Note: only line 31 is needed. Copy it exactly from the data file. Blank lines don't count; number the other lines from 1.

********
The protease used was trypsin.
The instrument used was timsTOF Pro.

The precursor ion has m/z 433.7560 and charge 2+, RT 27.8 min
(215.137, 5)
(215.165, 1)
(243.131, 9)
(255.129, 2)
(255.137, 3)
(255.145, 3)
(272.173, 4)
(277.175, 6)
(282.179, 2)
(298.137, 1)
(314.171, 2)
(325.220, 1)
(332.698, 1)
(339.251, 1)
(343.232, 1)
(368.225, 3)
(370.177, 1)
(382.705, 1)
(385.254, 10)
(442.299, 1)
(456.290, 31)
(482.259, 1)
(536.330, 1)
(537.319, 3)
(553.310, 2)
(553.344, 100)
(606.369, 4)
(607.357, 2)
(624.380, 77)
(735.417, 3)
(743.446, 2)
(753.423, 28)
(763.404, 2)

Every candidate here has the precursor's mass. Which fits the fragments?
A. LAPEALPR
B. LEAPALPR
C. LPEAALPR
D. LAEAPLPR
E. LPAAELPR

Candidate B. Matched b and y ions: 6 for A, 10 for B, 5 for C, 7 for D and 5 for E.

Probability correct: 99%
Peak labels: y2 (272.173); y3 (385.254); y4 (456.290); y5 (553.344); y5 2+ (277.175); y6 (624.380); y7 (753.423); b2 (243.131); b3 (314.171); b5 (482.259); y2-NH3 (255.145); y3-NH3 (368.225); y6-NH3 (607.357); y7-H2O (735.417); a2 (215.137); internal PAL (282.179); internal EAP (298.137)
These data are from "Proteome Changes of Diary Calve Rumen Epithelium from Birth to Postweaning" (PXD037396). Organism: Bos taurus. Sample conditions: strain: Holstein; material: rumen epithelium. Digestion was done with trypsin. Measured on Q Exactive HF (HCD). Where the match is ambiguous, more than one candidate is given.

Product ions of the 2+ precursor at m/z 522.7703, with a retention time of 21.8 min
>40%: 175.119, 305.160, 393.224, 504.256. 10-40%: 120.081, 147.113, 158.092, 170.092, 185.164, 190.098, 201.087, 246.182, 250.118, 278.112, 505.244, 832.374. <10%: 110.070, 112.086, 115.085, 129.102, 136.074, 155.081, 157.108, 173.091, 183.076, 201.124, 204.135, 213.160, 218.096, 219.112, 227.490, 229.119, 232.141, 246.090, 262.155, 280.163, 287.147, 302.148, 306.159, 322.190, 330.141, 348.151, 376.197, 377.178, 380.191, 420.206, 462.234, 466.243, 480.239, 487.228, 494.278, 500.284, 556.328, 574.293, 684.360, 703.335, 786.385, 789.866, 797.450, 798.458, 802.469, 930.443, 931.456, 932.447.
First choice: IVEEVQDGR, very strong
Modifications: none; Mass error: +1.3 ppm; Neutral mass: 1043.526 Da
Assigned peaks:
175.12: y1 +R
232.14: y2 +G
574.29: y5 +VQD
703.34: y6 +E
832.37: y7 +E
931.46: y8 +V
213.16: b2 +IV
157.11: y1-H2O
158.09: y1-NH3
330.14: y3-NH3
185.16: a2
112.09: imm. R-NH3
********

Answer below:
(607.357, 2)